Energy Efficiency and Distributed Resources Finance Manager
City of Boston
Leading Boston Toward Climate Neutrality
When he was a member of the City of Boston’s finance cabinet, Joseph LaRusso took a close look at how the city was purchasing and using energy and thought, “We can do better.”
A dual alum of The Graduate School and the Pritzker School of Law at Northwestern, LaRusso initially worked in private practice, specializing in public finance. Boston’s Treasury Department hired him to bring that expertise in-house.
“During my time in the Treasury Department it occurred to me that the city was frugal in every respect, except when it came to energy,” says LaRusso.
The city’s first foray into energy management was a straightforward financial transaction; the city ceased purchasing electricity from its local electric utility and competitively procured electricity from a third-party supplier. LaRusso drafted the request for proposals that resulted in that procurement. The contract yielded immediate savings — last year alone, electricity supply savings equaled $4.3 million.
In 2007, the mayor issued an executive order requiring the city to take a number of steps to reduce the threat of climate change. The order included, among other things, the call for an 80 percent reduction of greenhouse gas (GHG) emissions by 2050. In 2008, Massachusetts mirrored that goal in the Global Warming Solutions Act (GCA), and a year after that, it established a fund to finance energy efficiency projects statewide through the Green Communities Act. The availability of funding allowed the city’s Environment Department to create a municipal energy unit (MEU) to identify energy efficiency projects, marshal the city and GCA funding necessary to finance them, and keep the city’s own portfolio of municipal assets on track to meet the mayor’s stated citywide GHG reduction goals. LaRusso was offered the opportunity to join the MEU due to his familiarity with the city’s financial operations and his early participation in energy planning.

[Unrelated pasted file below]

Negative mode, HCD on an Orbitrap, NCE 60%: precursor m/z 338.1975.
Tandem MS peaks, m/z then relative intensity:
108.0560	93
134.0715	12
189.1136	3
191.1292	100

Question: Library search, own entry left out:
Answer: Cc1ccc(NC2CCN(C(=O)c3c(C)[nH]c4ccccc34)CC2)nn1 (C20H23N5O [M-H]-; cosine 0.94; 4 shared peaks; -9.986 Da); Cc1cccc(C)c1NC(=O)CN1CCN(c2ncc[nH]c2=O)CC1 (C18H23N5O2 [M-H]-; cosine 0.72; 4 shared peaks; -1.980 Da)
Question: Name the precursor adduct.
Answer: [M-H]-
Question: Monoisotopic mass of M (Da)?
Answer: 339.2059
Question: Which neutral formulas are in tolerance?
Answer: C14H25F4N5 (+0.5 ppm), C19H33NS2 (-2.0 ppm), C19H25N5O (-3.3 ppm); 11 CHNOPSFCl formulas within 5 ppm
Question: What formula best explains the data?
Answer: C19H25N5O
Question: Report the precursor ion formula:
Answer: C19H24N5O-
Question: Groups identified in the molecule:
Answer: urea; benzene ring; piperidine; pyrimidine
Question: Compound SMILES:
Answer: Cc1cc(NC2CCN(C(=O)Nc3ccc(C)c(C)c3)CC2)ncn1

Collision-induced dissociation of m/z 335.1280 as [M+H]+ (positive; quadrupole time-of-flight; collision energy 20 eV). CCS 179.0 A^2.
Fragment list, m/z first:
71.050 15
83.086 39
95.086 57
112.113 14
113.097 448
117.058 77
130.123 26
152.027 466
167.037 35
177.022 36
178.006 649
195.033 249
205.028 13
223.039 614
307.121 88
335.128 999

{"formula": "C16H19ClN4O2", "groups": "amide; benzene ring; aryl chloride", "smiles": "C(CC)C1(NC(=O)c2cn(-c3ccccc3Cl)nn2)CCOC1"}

The ability to leverage GCA funding encouraged city departments to implement an ever-growing number of energy efficiency projects. “Saving money and saving energy are two sides of the same coin,” LaRusso says. “If you want to persuade people to reduce energy consumption, the carrot is always saving money. The rule holds true in municipal government, as well.”
In his role at the MEU, LaRusso is working to implement an energy service contract that will enable the city to plan energy efficiency comprehensively throughout all of its buildings.
“Saving money and saving energy are two sides of the same coin," — Joseph LaRusso (TGS '81, Law '89), Energy Efficiency and Distributed Resources Finance Manager, City of Boston Environment Department
LaRusso is also currently working on a variety of other projects to introduce greater amounts of renewables into the city’s energy mix and to deploy other technologies, such as combined heat and power units and battery storage facilities, that will enhance the resilience of city operations and reap additional savings.
By setting and meeting ambitious goals to reduce its emissions, implementing efficiency measures at scale, and deploying renewables and other distributed resources, Boston continues to lead by example. It has been ranked the most energy-efficient city in America in each of the American Council for an Energy-Efficient Economy’s three biennial City Energy Efficiency Scorecards and just this spring, Boston’s current mayor, Marty Walsh, set a new target: carbon neutrality by 2050.
“We’re raising awareness about energy across the city,” says LaRusso. “Doing so will make energy more affordable, safe, and sustainable for all Bostonians.”